Before the information age, the best way to store data for perpetuity was in books. Perhaps that’s still true as many current digital mediums still do not last for more than a handful of years. Right now, scientists are looking at leveraging sequences within DNA for archival storage based on the notion they can last for thousands of years. DNA is estimated to be capable of storing 300,000 TB of encoded data. Current experiments have successfully “saved” 83 KB of information and recovered it without error.

18 Aug 15
Newspaper

Women to Graduate Ranger School

Two women are set to make history on Friday as they become the first females to graduate US Army Ranger School. They began the three phases in April 2015 with 19 women and 381 men whereupon the herd began thinning out due to recycles and course drops. By the time the class completed the swamp phase, only two women and ninety-four men remained. Only about 45% of students that begin Ranger School actually make it graduation. Throughout their attendance, military forums exploded with controversy about whether standards were loosened, whether women should even be there, and what their role was afterwards. Currently, the Pentagon still has restrictions on women applying to the 75th Ranger Regiment and there are no published plans for further women to attend the course following this integration test.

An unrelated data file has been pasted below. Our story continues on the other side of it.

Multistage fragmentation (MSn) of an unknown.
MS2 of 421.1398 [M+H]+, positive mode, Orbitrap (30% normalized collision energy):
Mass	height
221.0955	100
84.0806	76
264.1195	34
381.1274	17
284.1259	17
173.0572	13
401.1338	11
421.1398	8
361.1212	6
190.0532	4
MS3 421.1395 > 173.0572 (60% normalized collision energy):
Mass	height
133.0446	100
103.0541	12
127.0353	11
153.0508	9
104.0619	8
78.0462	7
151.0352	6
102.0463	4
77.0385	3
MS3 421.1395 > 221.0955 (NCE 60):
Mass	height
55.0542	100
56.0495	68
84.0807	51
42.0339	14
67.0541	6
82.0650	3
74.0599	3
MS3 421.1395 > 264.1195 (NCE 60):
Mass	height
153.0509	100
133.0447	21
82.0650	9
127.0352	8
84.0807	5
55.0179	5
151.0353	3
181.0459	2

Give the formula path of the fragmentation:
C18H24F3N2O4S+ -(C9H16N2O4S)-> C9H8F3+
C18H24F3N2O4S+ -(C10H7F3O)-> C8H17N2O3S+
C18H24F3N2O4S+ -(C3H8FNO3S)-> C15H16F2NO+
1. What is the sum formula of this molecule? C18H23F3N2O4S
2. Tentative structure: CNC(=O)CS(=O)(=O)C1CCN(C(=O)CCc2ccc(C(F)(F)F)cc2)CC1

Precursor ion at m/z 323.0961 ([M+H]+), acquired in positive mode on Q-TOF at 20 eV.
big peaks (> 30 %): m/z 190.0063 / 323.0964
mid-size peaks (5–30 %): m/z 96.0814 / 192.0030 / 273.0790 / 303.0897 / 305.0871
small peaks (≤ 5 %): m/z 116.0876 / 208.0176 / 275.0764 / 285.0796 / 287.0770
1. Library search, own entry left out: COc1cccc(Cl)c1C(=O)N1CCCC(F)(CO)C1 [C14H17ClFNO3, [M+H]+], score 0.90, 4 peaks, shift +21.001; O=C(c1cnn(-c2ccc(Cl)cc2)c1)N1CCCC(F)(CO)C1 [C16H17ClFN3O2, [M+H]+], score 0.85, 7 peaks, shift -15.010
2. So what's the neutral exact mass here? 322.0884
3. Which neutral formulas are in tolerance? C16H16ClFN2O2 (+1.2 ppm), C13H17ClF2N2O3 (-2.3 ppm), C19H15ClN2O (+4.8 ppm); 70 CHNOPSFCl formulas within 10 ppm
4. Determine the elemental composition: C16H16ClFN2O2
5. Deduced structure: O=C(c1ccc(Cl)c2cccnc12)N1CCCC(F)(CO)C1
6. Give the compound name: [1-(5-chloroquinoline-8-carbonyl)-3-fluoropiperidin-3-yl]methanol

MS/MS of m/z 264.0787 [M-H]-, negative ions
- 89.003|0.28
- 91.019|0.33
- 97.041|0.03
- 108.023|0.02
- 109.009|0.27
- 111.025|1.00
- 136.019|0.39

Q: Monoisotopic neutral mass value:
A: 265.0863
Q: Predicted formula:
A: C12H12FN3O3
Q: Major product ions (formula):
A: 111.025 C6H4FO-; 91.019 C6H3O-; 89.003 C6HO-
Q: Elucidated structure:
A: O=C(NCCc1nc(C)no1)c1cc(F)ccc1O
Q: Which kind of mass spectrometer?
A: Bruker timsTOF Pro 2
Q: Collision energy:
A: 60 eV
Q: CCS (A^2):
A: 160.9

17 Aug 15
Newspaper

Predisposed to Picky Eating

Why are you a picky eater? Some of the reasons may include conditioning but there is a genetic portion as well. There’s a gene that regulates how bitter certain foods taste and this is often the cue by which picky eaters shun a food. That gene, amongst other factors, is TAS2R38 and it triggers from glucosinolates in plants. Some theorize it existed to keep humans from killing themselves eating poisonous things in our more primitive days.

17 Aug 15
Newspaper

Pending Impact of a Solar Minimum

We’ve all come to expect that Global Warming is a thing and many people have embraced it for the awesome experience that it will bring – endless bikini pool parties.

But what about when nature’s pendulum swings back the other direction and as per usual, overpowers all of mankind’s tiny inputs? Scientists are considering the prolonged lack of solar activity in cycle 24 to be indicative of a significant solar minimum. The last time the sun was so inactive was a period lasting for nearly 70 years known as a Little Ice Age (the Maunder Minimum and Dalton Minimum). It will be interesting nonetheless given modern equipment and sensors to really see how anomalous solar activity affects the Earth’s climate.

17 Aug 15
Newspaper

Interrogation's Cognitive Model